Dads in the Limelight
Our 356th Dad in the Limelight is George Estreich. I want to thank George for being a part of the Dads in the Limelight series. It has been great getting connected with him and now sharing him with all of you.
1) Tell me about yourself, (as well as how you are in the limelight for my readers knowledge)
I’m an at-home dad to two daughters, ages twelve and seventeen. I’ve written a book called The Shape of the Eye. It’s about raising my younger daughter, Laura, who has Down syndrome, but it’s also about the way we think and talk about Down syndrome and disability. Recently the book has been reissued in paperback and ebook by Penguin, and it was featured in People Magazine, so I’m certainly more in the limelight than I’ve ever been before.
2) Tell me about your family
My wife, Theresa, is a professor at Oregon State, teaching and doing research in the College of Pharmacy. Ellie, my older daughter, is a junior in high school; she loves soccer and music, and is beginning to look ahead to college. Laura is in middle school now, mainstreamed for the most part. She enjoys dance, seeing friends, eating out, and playing Halo.
3) What has been the largest challenge you have had in being a father?
It’s not what you’d think. Down syndrome, as I write, was very difficult; but the difficulty was less in Down syndrome itself, than in my assumptions about it. I had to learn how to imagine my daughter, and to come to grips with the way the disabled are seen in this society.
4) What advice would you give to other fathers?
I don’t feel qualified to give advice, but I would say that if you have a new child with Down syndrome, be very careful about your sources of information, particularly on the Internet: so much is outdated or false, and even the accurate information tends to emphasize features that are grim, and are likely irrelevant.
5) Seeing that you (or your position) are in the limelight, how have you come to balance parenthood and outside life? If you are currently not in the limelight per se, please still answer this in regards to how you balance parenthood and outside life.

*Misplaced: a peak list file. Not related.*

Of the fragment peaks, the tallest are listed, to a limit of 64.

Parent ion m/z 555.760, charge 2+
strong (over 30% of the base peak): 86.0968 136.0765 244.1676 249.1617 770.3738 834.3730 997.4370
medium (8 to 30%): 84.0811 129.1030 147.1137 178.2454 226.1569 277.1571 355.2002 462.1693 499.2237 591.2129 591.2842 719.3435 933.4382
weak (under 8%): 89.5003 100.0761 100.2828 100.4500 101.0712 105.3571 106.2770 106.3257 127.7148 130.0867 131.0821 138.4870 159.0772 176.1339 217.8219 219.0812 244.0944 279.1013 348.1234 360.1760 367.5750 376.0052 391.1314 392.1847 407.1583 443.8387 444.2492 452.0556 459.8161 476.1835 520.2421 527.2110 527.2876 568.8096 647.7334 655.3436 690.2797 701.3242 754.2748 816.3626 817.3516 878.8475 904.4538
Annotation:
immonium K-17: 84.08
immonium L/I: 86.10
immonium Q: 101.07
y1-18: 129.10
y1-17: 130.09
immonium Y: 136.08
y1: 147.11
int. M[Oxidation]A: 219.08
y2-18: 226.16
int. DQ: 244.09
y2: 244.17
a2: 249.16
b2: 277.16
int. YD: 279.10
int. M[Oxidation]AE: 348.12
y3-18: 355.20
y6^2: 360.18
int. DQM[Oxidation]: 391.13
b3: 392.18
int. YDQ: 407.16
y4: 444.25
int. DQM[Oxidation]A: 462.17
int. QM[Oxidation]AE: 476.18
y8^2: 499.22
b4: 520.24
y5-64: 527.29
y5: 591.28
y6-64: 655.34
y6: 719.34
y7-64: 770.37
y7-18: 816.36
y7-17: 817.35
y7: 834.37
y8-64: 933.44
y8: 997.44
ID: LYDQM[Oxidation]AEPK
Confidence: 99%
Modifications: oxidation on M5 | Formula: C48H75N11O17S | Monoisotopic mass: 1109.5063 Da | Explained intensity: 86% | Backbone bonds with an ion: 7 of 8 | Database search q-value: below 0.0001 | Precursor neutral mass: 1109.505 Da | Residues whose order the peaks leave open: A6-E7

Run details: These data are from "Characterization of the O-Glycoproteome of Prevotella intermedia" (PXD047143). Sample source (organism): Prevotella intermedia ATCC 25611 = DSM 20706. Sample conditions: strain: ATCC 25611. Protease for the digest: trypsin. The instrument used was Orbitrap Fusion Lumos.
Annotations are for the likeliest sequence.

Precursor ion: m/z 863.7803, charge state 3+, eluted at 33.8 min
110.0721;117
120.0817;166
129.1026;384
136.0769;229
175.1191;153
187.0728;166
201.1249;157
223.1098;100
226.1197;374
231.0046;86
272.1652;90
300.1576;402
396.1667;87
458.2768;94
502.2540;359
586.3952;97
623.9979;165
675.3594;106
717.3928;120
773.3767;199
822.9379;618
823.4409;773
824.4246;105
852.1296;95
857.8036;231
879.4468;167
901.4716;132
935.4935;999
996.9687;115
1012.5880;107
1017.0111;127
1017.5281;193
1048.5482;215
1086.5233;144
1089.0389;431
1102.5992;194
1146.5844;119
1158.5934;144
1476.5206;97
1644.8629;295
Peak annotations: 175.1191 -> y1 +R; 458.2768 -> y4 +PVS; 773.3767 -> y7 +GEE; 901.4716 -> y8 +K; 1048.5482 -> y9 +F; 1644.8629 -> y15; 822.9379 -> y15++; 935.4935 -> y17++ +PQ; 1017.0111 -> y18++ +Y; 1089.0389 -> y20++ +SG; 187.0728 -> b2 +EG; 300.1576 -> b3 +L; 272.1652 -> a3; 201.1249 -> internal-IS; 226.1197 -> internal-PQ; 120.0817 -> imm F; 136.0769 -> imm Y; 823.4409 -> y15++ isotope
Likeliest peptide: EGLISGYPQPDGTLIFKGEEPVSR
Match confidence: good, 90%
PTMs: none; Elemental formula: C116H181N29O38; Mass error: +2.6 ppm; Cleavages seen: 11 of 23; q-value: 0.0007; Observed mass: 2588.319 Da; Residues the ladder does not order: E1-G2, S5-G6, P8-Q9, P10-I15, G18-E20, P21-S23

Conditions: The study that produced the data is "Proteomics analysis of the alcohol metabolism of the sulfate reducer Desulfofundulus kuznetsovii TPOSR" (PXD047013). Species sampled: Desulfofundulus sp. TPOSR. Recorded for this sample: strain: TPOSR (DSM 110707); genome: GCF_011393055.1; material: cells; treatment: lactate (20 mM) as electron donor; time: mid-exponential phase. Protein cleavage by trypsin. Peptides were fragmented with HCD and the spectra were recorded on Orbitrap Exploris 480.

As a practical matter, when I travel to readings and book events, my wife has to cover. Since I’m an at-home dad, it’s usually the other way around. But we’ve always juggled and improvised so although it’s a stretch, it’s not a huge problem—though it is very odd for Laura, who is used to her mom traveling to conferences, not her dad.
6) What have you learned from the fathers that you have interacted with?
The best parents I’ve seen, whether dads or moms, take time with their kids, are patient with them, and are able to say no without agonizing about it too much. That’s all pretty basic stuff, but parenting is an applied art, not a theoretical one, and what matters is how (and whether) those lessons are applied in the moment.
7) What else would you share regarding your experiences as a father thus far?
From pretty much the first day my first daughter was born, older parents were telling me to enjoy it, because it goes by so fast. It’s the kind of thing you dismiss when you’re knee-deep in diapers, but like some clichés it turns out to be true. So, to younger parents: enjoy it, because it goes by so fast.
8) What have been the most memorable experiences that you have had thus far as a parent?
Well, that would take a book…Some of the things in The Shape of the Eye, like the days after Laura’s heart surgery, were inherently dramatic. But to me, the most memorable experiences are almost too ordinary to recount. Going out for dinner with the family, moments on vacation, things like that. In the book, I tried to capture some of that ordinariness—what it’s like to walk around a Wal-Mart with Laura at midnight, for example. In a book, those moments are preserved, but they stand for many others that are remembered but unwritten.
If you have any questions for George, please leave a comment here and I will make sure that he gets them so that he may be able to respond!